• Thursday, October 02, 2014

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Care for your DOG

Sagir U Ahmed

One of our responsibilities as dog owners is making sure our dogs are kept healthy. This means a good diet, exercise, training, grooming, accessories, attention and, of course, veterinary care.
Basic Care
Feeding

Puppies 8 to 12 weeks old need four meals a day. Feed puppies which are three to six months old three meals a day. Feed puppies six months to one year old two meals a day. When your dog reaches his first birthday, one meal a day is usually enough.  For some dogs, including larger canines or those prone to bloat, it's better to feed two smaller meals.
Exercise
Dogs need exercise to burn calories, stimulate their minds, and keep healthy. Exercise also tends to help dogs avoid boredom, which can lead to destructive behaviours. Supervised fun and games will satisfy many of your pet's instinctual urges to dig, herd, chew, retrieve and chase.
Grooming
You can help keep your dog clean and reduce shedding with frequent brushing. Check for fleas and ticks daily during warm weather. Most dogs don't need to be bathed more than a few times a year. Before bathing, comb or cut out all mats from the coat. Carefully rinse all soap out of the coat, or the dirt will stick to soap residue.
Handling
Small dogs, sometimes referred to as "lap dogs," are the easiest to handle. To carry a puppy or small dog, place one hand under the dog's chest, with either your forearm or other hand supporting the hind legs and rump. Never attempt to lift or grab your puppy or small dog by the forelegs, tail or back of the neck. If you do have to lift a large dog, lift from the underside, supporting his chest with one arm and his rear end with the other.
Housing
Your pet needs a warm, quiet place to rest, away from all drafts and off the floor. A training crate is ideal. You may wish to buy a dog bed, or make one out of a wooden box. Place a clean blanket or pillow inside the bed. Wash the dog's bedding often. If your dog will be spending a lot of time outdoors, be sure she has access to shade and plenty of cool water in hot weather, and a warm, dry, covered shelter when it's cold.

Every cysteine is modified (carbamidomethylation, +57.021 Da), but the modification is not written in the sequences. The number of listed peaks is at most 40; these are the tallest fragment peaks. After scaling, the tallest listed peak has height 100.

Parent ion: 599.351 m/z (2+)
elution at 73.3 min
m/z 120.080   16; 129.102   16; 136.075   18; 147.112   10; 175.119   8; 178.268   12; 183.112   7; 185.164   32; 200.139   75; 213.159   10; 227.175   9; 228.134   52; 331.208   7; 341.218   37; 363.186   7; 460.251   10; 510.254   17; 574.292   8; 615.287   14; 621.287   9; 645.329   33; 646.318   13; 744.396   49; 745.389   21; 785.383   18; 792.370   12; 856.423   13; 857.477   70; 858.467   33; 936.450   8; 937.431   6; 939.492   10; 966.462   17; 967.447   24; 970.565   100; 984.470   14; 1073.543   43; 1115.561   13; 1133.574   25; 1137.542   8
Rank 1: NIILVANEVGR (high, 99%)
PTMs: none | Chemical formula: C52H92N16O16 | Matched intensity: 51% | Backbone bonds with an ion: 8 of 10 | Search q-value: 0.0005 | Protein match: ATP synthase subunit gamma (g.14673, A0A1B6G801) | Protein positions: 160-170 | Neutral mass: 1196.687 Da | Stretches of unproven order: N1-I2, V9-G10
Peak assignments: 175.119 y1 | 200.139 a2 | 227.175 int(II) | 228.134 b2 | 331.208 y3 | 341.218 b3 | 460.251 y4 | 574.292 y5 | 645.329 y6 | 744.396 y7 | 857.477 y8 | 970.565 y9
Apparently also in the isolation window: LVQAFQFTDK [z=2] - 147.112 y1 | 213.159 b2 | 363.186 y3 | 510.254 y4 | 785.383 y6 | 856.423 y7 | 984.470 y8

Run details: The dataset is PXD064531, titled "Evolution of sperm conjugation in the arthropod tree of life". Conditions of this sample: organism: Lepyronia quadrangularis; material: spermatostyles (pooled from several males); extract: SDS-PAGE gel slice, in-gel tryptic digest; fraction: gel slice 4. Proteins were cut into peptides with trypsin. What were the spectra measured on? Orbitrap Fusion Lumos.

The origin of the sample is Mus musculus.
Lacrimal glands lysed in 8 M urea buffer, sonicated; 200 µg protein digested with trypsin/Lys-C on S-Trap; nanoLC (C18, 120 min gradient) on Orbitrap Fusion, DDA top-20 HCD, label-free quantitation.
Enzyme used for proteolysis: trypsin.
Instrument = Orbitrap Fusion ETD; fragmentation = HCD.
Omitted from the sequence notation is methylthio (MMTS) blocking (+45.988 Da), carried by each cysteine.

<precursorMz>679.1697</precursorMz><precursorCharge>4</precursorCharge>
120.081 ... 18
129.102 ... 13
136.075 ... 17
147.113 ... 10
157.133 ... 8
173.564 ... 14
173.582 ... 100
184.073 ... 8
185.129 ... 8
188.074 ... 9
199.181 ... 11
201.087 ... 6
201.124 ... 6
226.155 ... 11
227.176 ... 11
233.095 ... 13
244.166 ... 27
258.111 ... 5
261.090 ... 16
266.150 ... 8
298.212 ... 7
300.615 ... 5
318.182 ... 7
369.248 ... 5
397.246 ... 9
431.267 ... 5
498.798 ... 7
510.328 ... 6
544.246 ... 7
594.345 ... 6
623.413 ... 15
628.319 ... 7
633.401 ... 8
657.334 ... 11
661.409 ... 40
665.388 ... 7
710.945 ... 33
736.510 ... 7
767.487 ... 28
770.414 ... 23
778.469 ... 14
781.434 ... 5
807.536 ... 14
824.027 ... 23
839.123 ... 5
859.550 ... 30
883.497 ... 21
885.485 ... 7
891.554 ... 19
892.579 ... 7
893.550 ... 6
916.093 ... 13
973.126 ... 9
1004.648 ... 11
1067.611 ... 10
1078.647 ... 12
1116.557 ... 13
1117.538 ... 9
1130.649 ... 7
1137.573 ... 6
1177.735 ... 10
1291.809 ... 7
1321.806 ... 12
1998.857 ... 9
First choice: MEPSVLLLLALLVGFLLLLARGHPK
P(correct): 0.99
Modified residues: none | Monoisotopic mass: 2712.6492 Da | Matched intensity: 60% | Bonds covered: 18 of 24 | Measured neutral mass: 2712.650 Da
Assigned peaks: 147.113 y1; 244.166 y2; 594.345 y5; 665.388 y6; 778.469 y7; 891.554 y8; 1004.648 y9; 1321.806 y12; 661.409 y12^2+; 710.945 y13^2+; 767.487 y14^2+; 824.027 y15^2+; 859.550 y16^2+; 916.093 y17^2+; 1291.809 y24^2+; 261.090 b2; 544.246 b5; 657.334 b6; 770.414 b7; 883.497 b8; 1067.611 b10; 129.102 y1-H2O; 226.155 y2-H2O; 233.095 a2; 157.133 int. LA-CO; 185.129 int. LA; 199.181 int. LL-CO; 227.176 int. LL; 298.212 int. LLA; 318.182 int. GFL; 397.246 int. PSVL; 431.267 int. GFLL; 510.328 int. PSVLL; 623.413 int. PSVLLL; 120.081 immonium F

Licensing and Identification
Follow the Dhaka City Corporation licensing regulations. This, along with an ID tag and implanted microchip or tattoo, can help secure your dog's return should he become lost.
Training
A well-behaved companion canine is a joy. But left untrained, your dog can cause nothing but trouble. Teaching your dog the basics—"Sit," "Stay," "Come," "Down," "Heel," "Off" and "Leave it"—will improve your relationship with both your dog and your neighbours. If you have a puppy, start teaching him his manners as soon as possible! Use little bits of food as a lure and reward. Puppies can be enrolled in obedience courses when they have been adequately vaccinated. Contact your local humane society or SPCA for training class recommendations.
Healthcare
Your dog should see the veterinarian for a full check-up, shots and for a de-worming every year, and immediately if he is sick or injured.
Dental Health
While many of us may object to our pet's bad breath, we should pay attention to what it may be telling us. Bad breath is most commonly an indication that your dog is in need of a dental check-up.
Fleas and Ticks
Daily inspections of your dog for fleas and ticks during the warm seasons are important. Use a flea comb to find and remove fleas. There are several new methods of flea and tick control. Speak to your veterinarian about these and other options.
Heartworm
This parasite lives in the heart and is passed from dog to dog by mosquitoes. Heartworm infections can be fatal. Contact your vet for detail.
Medicines and Poisons
Never give your dog medication that has not been prescribed by a veterinarian. For example, did you know that one regular-strength ibuprofen tablet can cause stomach ulcers in a ten-pound dog? Keep rat poison and other rodenticides away from your pet.
Spaying and Neutering
Females should be spayed—the removal of the ovaries and uterus—and males neutered—removal of the testicles—by six months of age. Spaying before maturity significantly reduces the risk of breast cancer, a common and frequently fatal disease of older female dogs. Spaying also eliminates the risk of an infected uterus, a very serious problem in older females that requires surgery and intensive medical care. Neutering males prevents testicular and prostate diseases, some hernias and certain types of aggression.
Vaccinations
Puppies should be vaccinated with a combination vaccine (called a “5-in-1”) at two, three and four months of age, and then once annually. This vaccine protects the puppy from distemper, hepatitis, leptospirosis, parvovirus, and parainfluenza. A puppy's vaccination program cannot be finished before four months of age. If you have an unvaccinated dog older than four or five months, he will need a series of two vaccinations given two to three weeks apart, followed by a yearly vaccination.
Worms
Dogs are commonly exposed to worms and possible infestation—even in urban areas. Microscopic eggs produced by intestinal worms are passed in an infected dog's faeces. Most puppies, even from healthy mothers in good homes, carry roundworms or hookworms.
The key to treatment is correct diagnosis. This will ensure that the medication is effective against the parasite your pet has.

Photo: Jannatul Mawa

Published: 12:00 am Tuesday, March 18, 2014

Last modified: 2:43 pm Tuesday, March 18, 2014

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